Gina stepped away from her gig in PR and event planning with XA to lead the project management of the redesign.

“This has been my baby for the past two months and tomorrow will be its birthday. I told people we should’ve had a film crew in here,” Gina said of the remodel resembling those featured on HGTV. It came down to the final hours of pulling the plastic off light fixtures the day before the party.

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The white tablecloths have been removed. With new floors, Edison lights (a requirement for any new bar), Chicago-themed art, dinnerware and flatware, the only thing that hasn’t changed is the focus on the diner. Their new menu retains classic staples like gnocchi, branzino and the montecarlo, a dish that was a non-negotiable for staying on the menu.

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“We wanted to still serve the dishes our regulars come here for, but also offer some smaller plates and new cocktails,” Gina said. The aim is to attract the lunch and happy hour crowds looking for a place to unwind.

Like the Stefanis, executive chef Christian Fantoni also comes from a family involved in food. His father was the cook for an Italian prince in northern Italy. Gina and Anthony worked with the chef to adapt the menu to include more small, shareable plates. Some of the apps offered last night included wild boar pate, melazane (a pesto with eggplant) and risotto with buffalo mozzarella.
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The redesign also includes a salumeria bar with sliced, melt-in-your-mouth prosciutto, mortadella and salamino nostrano. I fought the urge to request half a pound sliced thin to trump anyone else’s lunch at the office.

The next wave of waiters brought glasses of warm lobster bisque. He informed us that their process takes 12 hours to make their batch.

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If that weren’t enough to satiate your appetite, martini glasses of limoncello and cosmos were the next round to wash down the food. Then came the barrage of cakes: vanilla, strawberry, chocolate and banana.

After the din of the 150+ guests started to wind down, I found the Stefani family gathered, like most families, near the kitchen to enjoy what matters most: good food and la famiglia.

 

Sins against Italy – Carbonara

20131124-183313.jpgThe temperature in Chicago this morning was in the single digits. This isn’t OK. After I returned from California a few months ago, I realized that living in Chicago is a choice. I’ve deemed it a bad choice.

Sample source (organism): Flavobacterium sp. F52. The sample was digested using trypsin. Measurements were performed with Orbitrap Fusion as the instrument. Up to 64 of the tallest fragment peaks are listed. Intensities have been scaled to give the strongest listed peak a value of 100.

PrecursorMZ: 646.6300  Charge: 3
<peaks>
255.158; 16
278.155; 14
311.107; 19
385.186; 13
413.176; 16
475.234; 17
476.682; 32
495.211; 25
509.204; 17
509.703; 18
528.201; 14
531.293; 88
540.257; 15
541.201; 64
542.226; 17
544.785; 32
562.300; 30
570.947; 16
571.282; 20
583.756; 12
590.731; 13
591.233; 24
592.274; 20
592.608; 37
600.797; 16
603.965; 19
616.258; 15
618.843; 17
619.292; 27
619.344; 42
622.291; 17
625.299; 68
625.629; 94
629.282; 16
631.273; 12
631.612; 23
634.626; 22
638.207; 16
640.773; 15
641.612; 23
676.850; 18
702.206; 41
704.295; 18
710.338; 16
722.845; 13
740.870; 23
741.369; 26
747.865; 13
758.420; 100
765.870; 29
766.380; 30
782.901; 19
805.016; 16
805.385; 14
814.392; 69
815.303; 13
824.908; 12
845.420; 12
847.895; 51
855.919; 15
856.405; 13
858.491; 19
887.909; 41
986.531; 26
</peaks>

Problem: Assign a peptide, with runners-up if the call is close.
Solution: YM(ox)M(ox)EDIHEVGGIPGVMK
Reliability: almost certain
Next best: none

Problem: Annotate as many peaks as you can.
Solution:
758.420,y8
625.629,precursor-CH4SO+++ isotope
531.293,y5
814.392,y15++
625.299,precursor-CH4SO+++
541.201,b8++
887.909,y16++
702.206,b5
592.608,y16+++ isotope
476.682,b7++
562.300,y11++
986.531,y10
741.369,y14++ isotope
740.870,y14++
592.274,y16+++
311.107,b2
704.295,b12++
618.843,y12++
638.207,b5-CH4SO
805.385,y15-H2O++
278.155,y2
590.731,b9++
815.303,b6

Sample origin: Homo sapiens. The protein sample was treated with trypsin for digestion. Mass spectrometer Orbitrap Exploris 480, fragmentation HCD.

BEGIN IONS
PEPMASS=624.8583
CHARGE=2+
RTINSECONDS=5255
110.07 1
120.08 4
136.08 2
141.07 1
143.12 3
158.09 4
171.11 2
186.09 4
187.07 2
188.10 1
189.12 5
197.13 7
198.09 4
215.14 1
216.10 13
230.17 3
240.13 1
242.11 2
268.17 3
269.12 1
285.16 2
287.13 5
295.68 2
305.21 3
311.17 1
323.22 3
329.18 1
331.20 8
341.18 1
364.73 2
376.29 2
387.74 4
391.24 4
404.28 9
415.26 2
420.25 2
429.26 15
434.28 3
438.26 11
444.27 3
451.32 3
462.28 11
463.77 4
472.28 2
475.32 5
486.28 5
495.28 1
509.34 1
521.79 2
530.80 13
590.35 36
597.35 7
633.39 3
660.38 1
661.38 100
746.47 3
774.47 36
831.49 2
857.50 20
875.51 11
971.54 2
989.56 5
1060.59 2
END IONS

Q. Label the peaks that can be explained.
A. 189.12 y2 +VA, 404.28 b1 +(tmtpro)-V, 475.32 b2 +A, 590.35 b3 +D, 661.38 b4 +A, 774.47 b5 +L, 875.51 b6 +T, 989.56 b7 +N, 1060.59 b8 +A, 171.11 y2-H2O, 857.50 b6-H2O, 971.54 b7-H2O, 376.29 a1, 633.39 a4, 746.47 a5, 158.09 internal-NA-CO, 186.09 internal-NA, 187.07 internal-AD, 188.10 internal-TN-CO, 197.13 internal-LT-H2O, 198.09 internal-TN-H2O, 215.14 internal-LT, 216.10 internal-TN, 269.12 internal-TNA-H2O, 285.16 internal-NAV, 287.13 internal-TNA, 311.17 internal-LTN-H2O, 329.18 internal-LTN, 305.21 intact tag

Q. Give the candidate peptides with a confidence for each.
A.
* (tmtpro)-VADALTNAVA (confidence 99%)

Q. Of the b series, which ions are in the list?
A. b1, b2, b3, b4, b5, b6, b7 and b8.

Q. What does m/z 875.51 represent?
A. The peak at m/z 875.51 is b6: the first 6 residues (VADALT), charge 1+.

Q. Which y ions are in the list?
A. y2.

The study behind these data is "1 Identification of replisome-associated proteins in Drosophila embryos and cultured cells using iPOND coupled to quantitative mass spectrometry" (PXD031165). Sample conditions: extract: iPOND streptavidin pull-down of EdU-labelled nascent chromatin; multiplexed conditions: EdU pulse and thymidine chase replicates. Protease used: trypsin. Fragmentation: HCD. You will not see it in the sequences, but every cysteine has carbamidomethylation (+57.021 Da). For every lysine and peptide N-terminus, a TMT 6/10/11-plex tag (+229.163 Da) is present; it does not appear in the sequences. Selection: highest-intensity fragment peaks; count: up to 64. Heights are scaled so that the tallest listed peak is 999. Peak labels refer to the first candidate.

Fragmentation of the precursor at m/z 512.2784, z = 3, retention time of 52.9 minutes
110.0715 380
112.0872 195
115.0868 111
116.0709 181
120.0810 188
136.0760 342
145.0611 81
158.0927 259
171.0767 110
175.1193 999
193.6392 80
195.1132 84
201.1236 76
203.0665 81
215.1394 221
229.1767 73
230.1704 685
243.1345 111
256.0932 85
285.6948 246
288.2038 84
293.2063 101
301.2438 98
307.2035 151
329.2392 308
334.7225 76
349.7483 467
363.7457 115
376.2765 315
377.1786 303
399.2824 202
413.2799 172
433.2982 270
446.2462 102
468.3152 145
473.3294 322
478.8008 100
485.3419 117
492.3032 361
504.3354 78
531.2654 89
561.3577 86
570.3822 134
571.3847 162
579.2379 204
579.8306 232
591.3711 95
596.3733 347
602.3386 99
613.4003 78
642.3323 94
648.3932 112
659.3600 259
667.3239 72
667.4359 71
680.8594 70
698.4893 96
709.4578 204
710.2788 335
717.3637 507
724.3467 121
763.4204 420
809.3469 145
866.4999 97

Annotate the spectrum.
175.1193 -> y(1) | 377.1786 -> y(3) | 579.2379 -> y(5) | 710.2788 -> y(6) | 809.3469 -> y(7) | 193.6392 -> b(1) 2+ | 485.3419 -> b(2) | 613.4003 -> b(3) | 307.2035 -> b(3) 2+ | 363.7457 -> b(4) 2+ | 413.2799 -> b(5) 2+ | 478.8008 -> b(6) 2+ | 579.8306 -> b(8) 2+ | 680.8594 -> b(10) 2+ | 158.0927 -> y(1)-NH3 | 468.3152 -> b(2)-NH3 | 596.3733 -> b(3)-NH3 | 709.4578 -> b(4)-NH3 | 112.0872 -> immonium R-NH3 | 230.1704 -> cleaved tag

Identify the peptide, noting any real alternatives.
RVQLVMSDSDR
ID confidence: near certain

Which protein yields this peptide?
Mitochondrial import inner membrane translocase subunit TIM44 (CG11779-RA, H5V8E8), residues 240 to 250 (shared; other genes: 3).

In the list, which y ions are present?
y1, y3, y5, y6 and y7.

Nevertheless, cold weather is good for a few things:

  • Selling clothes
  • Killing off germs
  • Exposing people’s true self. Everyone’s nice when it’s 78 and sunny, but few people are nice in an arctic tundra.
  • Justifying eating more carbs

To the dismay of my female friends, I’ve yet–and hopefully never–to have any issues with carbs and gaining weight. I credit my Italian ancestry for this evolutionary advantage.

Tonight’s dinner was my first attempt at the Italian classic, pasta carbonara. I rarely have bacon in the house, so almost every dish I’ve made this past week has included a few strips. You may be asking yourself, “Why does he still have bacon left?” Valid question, but you’re the one talking to yourself.

This is often described as one of the easiest dishes in the Italian cookbook. None of the techniques required are difficult, nor does this take a lot of time. But it does require cheese–Parmesan or Pecorino. I had neither in the house and it’s too damn cold to go out again. Thusly, committing one of the gravest of sins for an Italian. I fear that if my ancestors saw the cheese-less atrocity tonight, they’ll curse me with pots of water that will never boil.

Here’s the rundown:

Serves 2-4, depending if anyone is hangry.

  • 1lb pasta, typically spaghetti or farfalle. I had rigatoni and campanelle
  • 2-4 strips of bacon, cut into squares (this is why I still have bacon)
  • handful or two of frozen peas
  • 4-6 kale leaves (cleaning out the fridge)
  • 2 egg yolks
  • 1 cup of shredded cheese. Other recipes call for cheese and cream/milk
  • 2 cloves garlic
  • 2-3 tbsp of bread crumbs
  • 1 sprig of thyme
  • Salt/pepper
  1. Cook the pasta as directed.
  2. In a frying pan, cook the bacon. Once it’s getting crispy, use a slotted spoon to remove the bacon and place onto a paper towel. Bikini season may seem far away, but so will your toes if you eat a quart of bacon fat.
  3. Add the kale and garlic to the frying pan/bacon grease. Let cook on low for 3 minutes.
  4. The pasta should be done by now (~10 minutes). Drain it and save a half cup of pasta water.
  5. In a large mixing bowl, separate the egg yolks from the rest of the eggs. I’ll have to post a video of this at some point too. There are also lil gadgets you can use. Or you can use your manos. Beat the yolks with the cheese. Add the drained pasta to the yolks/cheese. Add the bacon and kale. Top with some bread crumbs and salt/pepper.
  6. Take a pic and post on instagram with the #bachelorbasics.